Related posts:
A raffle for free (human) eggs
Links of Interest: Sperm donors, egg donors, and surrogates
Is it OK to eat and drink during labor?
Do children really need chocolate baby formula?
Babies are individuals: Don’t fret the milestones
Padded bikini bras for seven-year-olds
Baby Isaiah’s parents expect second child

Resources:

Photo source: Family Evolutions

Elizabeth Marquardt, Norval Glenn, and Karen Clark, My Daddy’s Name is Donor: A New Study of Young Adults Conceived through Sperm Donation, Family Scholars,

Karen Clark and Elizabeth Marquardt, The Sperm-Donor Kids Are Not Really All Right, Slate, June 14, 2010

Sierra, Sperm donor kids actually just fine, thanks, Strollerderby, June 14, 2010

KJ, Adults conceived through sperm donation are 20 times more likely to donate sperm, eggs or wombs, Strollerderby, June 1, 2010

Ross Douthat, The Birds and the Bees (via the Fertility Clinic), The New York Times, May 30, 2010

NYT response letters, A Family, No Matter How It’s Created, The New York Times, June 4, 2010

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8 Responses to My Daddy’s name is donor

  1. Elizabeth Marquardt says:

    Thank you for writing on our study.

    You got the name of my organization wrong the second time you used it.

    The mission of my center at that organization is to increase the proportion of
    children growing up with their two married parents, that is true. However, we do not as our mission have a stand on reproductive technologies or gay marriage, as two issues you cite. Scholars among us and those we bring together hold different points of view.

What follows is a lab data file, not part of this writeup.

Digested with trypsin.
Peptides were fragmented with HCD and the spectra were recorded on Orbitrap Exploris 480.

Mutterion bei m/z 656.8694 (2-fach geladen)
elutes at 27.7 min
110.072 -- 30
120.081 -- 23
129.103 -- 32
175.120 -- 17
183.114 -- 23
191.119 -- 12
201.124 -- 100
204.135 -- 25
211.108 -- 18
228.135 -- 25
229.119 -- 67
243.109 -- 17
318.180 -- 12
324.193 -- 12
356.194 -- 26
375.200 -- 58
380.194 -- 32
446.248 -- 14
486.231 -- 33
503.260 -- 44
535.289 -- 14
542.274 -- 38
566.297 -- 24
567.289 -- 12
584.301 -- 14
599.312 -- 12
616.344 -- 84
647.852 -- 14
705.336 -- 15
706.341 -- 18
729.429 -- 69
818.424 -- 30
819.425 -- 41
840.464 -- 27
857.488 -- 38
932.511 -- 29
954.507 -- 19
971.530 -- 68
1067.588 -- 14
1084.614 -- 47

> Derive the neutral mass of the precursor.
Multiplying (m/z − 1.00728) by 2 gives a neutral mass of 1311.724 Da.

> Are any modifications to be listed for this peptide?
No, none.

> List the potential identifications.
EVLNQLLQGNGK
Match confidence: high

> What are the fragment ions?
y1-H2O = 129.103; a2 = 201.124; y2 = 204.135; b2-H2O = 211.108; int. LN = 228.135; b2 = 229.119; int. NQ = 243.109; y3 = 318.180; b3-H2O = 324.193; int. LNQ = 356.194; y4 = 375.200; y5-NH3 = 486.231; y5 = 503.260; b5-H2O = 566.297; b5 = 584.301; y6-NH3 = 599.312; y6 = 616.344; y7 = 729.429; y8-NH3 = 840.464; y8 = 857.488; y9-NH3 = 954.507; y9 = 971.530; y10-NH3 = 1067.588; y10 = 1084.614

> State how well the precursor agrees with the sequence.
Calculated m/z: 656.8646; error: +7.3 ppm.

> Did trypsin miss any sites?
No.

You misquoted the recommendation you discussed later in the post. The recommendation reads as follows: “For would-be parents: educate yourself fully and consider not
    conceiving a child with donated sperm or eggs. We fully sympathize with the pain of inferility and the desire to have a child. We also ask that if you are considering having a child this way, you avail yourself of all the available information about it’s impact on children, young people, and their families of being conceived this way. Please consider adoption, or acceptance, or being a loving stepparent, foster parent, aunt or uncle, or community leader who works with children. There are many ways to be actively involved with raising the next generation without resorting to conceiving a child who is purposefully destined never to share a life with a least one of his or her biological parents.” (p. 79)

    Those conceived through sperm donation are told to accept they will never know their biological father. It is not unreasonable to ask those who consider conceiving this way to avail themselves of ample other ways to raise children.

    Regarding the letter to the NYT, no medical professional organization in the US has seen fit to study the adults who were conceives this way. I welcome them to do so. I hope they will.

    Sincerely,
    Elizabeth Marquardt
    co-investigator, My Daddy’s Name is Donor
    vice president for family studies, Institute for American Values

    The full 140 pp report is available free at FamilyScholars.org

    • Jan says:

      Thank you for writing. I’m sure you understand why there has been such a widespread negative reaction to this study.